Telepharmacy: Helping Medication Management Center to Help Patients and Physicians

Story originally published on the Arizona Telemedicine Program blog.
 
 
In 2006, 10 years after he received his PharmD from the University of Arizona College of Pharmacy, Kevin Boesen, then a faculty member with the college, decided to follow through on what seemed like a great idea.
 
Today he is CEO of SinfoniaRx, a medication therapy management company that has outpaced its competitors and has tracked $778 million in healthcare cost savings, while improving medication safety and effectiveness for millions of patients across the country.
 
“I saw a need,” Boesen says. “A lot of my family members, a lot of people I knew, were taking a lot of medications, and so many of them were nervous about what they were taking, and why.
 
“So the idea of being able to provide them a service that would help them feel comfortable about what they’re taking, and give them that peace of mind, was what motivated me.”
 
Boesen founded the College of Pharmacy’s Medication Management Center, which spun off its technology, software and business contracts in December 2013, to create SinfoniaRx, which now includes four medication management centers: at the UA, at SinfoniaRx in Phoenix, at Ohio State University and in Gainesville, Florida.
 
The majority of SinfoniaRx patients are on Medicare. Last year, the company conducted 250,000 personalized consultations for Medicare patients alone, says Stephanie Forbes, who also received her PharmD from the UA, and is now director of the UA Medication Management Center (MMC).
 
While most of the medication reviews are conducted by phone, videoconferencing has taken on a significant role in conducting consults, often including a pharmacist, patient and the patient’s physician.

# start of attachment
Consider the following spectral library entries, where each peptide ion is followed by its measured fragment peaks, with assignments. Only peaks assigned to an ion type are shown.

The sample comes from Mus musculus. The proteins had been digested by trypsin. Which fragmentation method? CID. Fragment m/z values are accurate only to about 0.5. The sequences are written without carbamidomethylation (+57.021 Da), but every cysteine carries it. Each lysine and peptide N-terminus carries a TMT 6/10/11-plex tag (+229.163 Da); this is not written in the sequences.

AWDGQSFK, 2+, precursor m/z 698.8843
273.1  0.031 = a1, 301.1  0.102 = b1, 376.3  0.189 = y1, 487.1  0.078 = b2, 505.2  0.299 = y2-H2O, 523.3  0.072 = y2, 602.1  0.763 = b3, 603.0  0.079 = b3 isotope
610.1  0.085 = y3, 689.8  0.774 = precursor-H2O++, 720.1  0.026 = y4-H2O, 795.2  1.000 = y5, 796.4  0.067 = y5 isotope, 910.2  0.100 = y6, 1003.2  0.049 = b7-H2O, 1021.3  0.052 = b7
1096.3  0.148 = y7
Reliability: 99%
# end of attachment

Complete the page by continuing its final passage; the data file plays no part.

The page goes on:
Kate Johnson, RN, a UA College of Nursing graduate, is the interprofessional care coordinator at the UA MMC. She conducted a pilot project to test videoconferencing at what is now Banner-University Medical Center in Tucson. Out of that successful project came a partnership with the Epilepsy Foundation, which operates a satellite office in rural Illinois. A neurologist in downtown Chicago routinely visits with patients in rural areas via videoconferencing.
 
“They wanted the pharmacy component, so now we have a pharmacist here in Tucson who joins those videoconferencing appointments,” Johnson says. “The doctor can ask the pharmacist for guidance on how to taper a patient off a medication, what other medication he can prescribe, are there any interactions with other medications the patient is taking, and so on.”
 
In fact, physicians’ response to SinfoniaRx has been “much more receptive than I thought they would be,” Boesen says.  
 
“A lot of doctors don’t know what a patient’s other doctors are prescribing,” he says. “If a patient has three or four chronic conditions, they probably have three or four doctors, and they may be using three or four pharmacies.
 
“One of the most common interventions we do is addressing duplicate therapies.”
 
In addition to Medicare, SinfoniaRx contracts with independent health plans and pharmacies. The organizations provide medication records to SinfoniaRx, which then can identify duplicate prescriptions, whether the patient is complying with the prescription order, and other safety concerns.
 
A member of the MMC staff – a pharmacist, nurse, pharmacy technician or intern – can contact the patient or the physician to point out potential safety concerns and recommend alternatives.
 
Forbes, the UA MMC director, says employees at the center derive a lot of satisfaction from knowing they are helping people in such an important way.
 
Johnson, who was the first nurse to join the UA MMC, said she was drawn to the program by the opportunity it gives her to educate patients “about a number of things, including vaccines, diet, nutrition, exercise – whatever they need help with. There are a lot of opportunities to impact our patients in very positive ways.”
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